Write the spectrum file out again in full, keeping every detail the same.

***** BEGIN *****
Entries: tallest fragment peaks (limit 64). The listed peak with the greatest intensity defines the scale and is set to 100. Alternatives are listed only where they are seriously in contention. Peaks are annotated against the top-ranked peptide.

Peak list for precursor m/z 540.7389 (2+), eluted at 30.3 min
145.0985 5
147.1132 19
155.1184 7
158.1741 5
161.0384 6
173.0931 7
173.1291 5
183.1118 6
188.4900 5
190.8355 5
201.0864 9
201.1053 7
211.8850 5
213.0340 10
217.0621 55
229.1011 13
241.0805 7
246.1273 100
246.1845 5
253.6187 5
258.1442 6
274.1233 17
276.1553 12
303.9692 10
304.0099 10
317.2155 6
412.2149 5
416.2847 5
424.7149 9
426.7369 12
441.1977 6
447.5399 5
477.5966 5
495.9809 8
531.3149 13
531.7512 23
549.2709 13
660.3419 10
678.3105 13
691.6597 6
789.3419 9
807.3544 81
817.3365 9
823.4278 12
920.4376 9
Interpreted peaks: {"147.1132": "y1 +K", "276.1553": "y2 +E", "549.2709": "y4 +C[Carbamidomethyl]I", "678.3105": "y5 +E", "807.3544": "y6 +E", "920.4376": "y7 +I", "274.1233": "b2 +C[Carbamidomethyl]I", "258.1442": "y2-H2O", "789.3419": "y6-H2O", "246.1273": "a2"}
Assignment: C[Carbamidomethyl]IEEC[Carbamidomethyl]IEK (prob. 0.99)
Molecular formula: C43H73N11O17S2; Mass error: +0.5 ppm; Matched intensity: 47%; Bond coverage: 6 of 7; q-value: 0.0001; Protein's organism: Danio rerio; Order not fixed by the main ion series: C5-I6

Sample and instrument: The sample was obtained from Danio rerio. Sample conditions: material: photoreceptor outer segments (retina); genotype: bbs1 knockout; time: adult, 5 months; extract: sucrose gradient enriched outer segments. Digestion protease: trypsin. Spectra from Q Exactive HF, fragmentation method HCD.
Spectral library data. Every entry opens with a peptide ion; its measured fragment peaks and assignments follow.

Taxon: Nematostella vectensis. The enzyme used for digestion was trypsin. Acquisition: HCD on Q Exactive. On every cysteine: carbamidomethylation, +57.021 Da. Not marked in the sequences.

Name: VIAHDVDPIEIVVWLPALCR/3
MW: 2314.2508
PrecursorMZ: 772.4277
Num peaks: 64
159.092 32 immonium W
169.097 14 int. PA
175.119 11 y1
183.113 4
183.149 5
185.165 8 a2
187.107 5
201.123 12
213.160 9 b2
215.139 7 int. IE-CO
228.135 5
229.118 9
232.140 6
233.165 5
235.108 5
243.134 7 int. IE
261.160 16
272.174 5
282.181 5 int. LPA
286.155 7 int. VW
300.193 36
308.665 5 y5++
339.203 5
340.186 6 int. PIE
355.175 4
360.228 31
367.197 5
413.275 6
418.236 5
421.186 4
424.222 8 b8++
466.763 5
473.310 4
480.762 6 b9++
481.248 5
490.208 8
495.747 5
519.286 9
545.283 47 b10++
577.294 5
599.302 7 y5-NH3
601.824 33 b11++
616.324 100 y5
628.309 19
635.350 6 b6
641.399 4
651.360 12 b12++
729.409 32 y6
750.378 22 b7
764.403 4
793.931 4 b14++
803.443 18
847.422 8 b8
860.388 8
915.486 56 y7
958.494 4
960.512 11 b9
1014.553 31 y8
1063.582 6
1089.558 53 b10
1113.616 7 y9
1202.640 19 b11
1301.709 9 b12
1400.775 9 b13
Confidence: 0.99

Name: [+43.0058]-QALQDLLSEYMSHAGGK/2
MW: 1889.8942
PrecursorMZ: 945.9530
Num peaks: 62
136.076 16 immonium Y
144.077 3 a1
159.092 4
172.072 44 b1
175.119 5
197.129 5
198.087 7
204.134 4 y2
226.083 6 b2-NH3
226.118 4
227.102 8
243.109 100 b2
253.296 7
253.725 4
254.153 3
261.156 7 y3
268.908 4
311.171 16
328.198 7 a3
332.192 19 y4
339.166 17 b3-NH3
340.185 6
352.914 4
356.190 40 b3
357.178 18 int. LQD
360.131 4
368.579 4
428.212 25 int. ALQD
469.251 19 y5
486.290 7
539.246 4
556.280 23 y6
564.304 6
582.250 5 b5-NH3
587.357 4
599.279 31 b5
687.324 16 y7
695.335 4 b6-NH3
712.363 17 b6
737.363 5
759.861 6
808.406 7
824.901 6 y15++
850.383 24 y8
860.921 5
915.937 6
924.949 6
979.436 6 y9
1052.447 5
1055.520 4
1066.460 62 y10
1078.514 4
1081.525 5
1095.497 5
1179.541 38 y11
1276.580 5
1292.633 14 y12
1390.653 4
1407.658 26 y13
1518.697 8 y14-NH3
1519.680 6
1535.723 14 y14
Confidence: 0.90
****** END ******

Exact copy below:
Entries: tallest fragment peaks (limit 64). The listed peak with the greatest intensity defines the scale and is set to 100. Alternatives are listed only where they are seriously in contention. Peaks are annotated against the top-ranked peptide.

Peak list for precursor m/z 540.7389 (2+), eluted at 30.3 min
145.0985 5
147.1132 19
155.1184 7
158.1741 5
161.0384 6
173.0931 7
173.1291 5
183.1118 6
188.4900 5
190.8355 5
201.0864 9
201.1053 7
211.8850 5
213.0340 10
217.0621 55
229.1011 13
241.0805 7
246.1273 100
246.1845 5
253.6187 5
258.1442 6
274.1233 17
276.1553 12
303.9692 10
304.0099 10
317.2155 6
412.2149 5
416.2847 5
424.7149 9
426.7369 12
441.1977 6
447.5399 5
477.5966 5
495.9809 8
531.3149 13
531.7512 23
549.2709 13
660.3419 10
678.3105 13
691.6597 6
789.3419 9
807.3544 81
817.3365 9
823.4278 12
920.4376 9
Interpreted peaks: {"147.1132": "y1 +K", "276.1553": "y2 +E", "549.2709": "y4 +C[Carbamidomethyl]I", "678.3105": "y5 +E", "807.3544": "y6 +E", "920.4376": "y7 +I", "274.1233": "b2 +C[Carbamidomethyl]I", "258.1442": "y2-H2O", "789.3419": "y6-H2O", "246.1273": "a2"}
Assignment: C[Carbamidomethyl]IEEC[Carbamidomethyl]IEK (prob. 0.99)
Molecular formula: C43H73N11O17S2; Mass error: +0.5 ppm; Matched intensity: 47%; Bond coverage: 6 of 7; q-value: 0.0001; Protein's organism: Danio rerio; Order not fixed by the main ion series: C5-I6

Sample and instrument: The sample was obtained from Danio rerio. Sample conditions: material: photoreceptor outer segments (retina); genotype: bbs1 knockout; time: adult, 5 months; extract: sucrose gradient enriched outer segments. Digestion protease: trypsin. Spectra from Q Exactive HF, fragmentation method HCD.
Spectral library data. Every entry opens with a peptide ion; its measured fragment peaks and assignments follow.

Taxon: Nematostella vectensis. The enzyme used for digestion was trypsin. Acquisition: HCD on Q Exactive. On every cysteine: carbamidomethylation, +57.021 Da. Not marked in the sequences.

Name: VIAHDVDPIEIVVWLPALCR/3
MW: 2314.2508
PrecursorMZ: 772.4277
Num peaks: 64
159.092 32 immonium W
169.097 14 int. PA
175.119 11 y1
183.113 4
183.149 5
185.165 8 a2
187.107 5
201.123 12
213.160 9 b2
215.139 7 int. IE-CO
228.135 5
229.118 9
232.140 6
233.165 5
235.108 5
243.134 7 int. IE
261.160 16
272.174 5
282.181 5 int. LPA
286.155 7 int. VW
300.193 36
308.665 5 y5++
339.203 5
340.186 6 int. PIE
355.175 4
360.228 31
367.197 5
413.275 6
418.236 5
421.186 4
424.222 8 b8++
466.763 5
473.310 4
480.762 6 b9++
481.248 5
490.208 8
495.747 5
519.286 9
545.283 47 b10++
577.294 5
599.302 7 y5-NH3
601.824 33 b11++
616.324 100 y5
628.309 19
635.350 6 b6
641.399 4
651.360 12 b12++
729.409 32 y6
750.378 22 b7
764.403 4
793.931 4 b14++
803.443 18
847.422 8 b8
860.388 8
915.486 56 y7
958.494 4
960.512 11 b9
1014.553 31 y8
1063.582 6
1089.558 53 b10
1113.616 7 y9
1202.640 19 b11
1301.709 9 b12
1400.775 9 b13
Confidence: 0.99

Name: [+43.0058]-QALQDLLSEYMSHAGGK/2
MW: 1889.8942
PrecursorMZ: 945.9530
Num peaks: 62
136.076 16 immonium Y
144.077 3 a1
159.092 4
172.072 44 b1
175.119 5
197.129 5
198.087 7
204.134 4 y2
226.083 6 b2-NH3
226.118 4
227.102 8
243.109 100 b2
253.296 7
253.725 4
254.153 3
261.156 7 y3
268.908 4
311.171 16
328.198 7 a3
332.192 19 y4
339.166 17 b3-NH3
340.185 6
352.914 4
356.190 40 b3
357.178 18 int. LQD
360.131 4
368.579 4
428.212 25 int. ALQD
469.251 19 y5
486.290 7
539.246 4
556.280 23 y6
564.304 6
582.250 5 b5-NH3
587.357 4
599.279 31 b5
687.324 16 y7
695.335 4 b6-NH3
712.363 17 b6
737.363 5
759.861 6
808.406 7
824.901 6 y15++
850.383 24 y8
860.921 5
915.937 6
924.949 6
979.436 6 y9
1052.447 5
1055.520 4
1066.460 62 y10
1078.514 4
1081.525 5
1095.497 5
1179.541 38 y11
1276.580 5
1292.633 14 y12
1390.653 4
1407.658 26 y13
1518.697 8 y14-NH3
1519.680 6
1535.723 14 y14
Confidence: 0.90